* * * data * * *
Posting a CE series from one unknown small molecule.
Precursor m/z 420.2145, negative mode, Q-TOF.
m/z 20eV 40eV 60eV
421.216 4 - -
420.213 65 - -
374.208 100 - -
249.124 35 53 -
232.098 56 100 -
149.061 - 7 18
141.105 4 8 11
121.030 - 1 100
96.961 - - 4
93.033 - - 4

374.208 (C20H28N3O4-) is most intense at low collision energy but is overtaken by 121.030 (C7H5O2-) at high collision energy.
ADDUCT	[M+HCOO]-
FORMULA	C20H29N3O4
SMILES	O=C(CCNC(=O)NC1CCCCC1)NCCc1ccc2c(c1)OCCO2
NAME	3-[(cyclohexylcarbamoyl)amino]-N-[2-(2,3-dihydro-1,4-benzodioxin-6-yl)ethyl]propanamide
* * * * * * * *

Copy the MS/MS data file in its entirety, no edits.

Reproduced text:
Posting a CE series from one unknown small molecule.
Precursor m/z 420.2145, negative mode, Q-TOF.
m/z 20eV 40eV 60eV
421.216 4 - -
420.213 65 - -
374.208 100 - -
249.124 35 53 -
232.098 56 100 -
149.061 - 7 18
141.105 4 8 11
121.030 - 1 100
96.961 - - 4
93.033 - - 4

374.208 (C20H28N3O4-) is most intense at low collision energy but is overtaken by 121.030 (C7H5O2-) at high collision energy.
ADDUCT	[M+HCOO]-
FORMULA	C20H29N3O4
SMILES	O=C(CCNC(=O)NC1CCCCC1)NCCc1ccc2c(c1)OCCO2
NAME	3-[(cyclohexylcarbamoyl)amino]-N-[2-(2,3-dihydro-1,4-benzodioxin-6-yl)ethyl]propanamide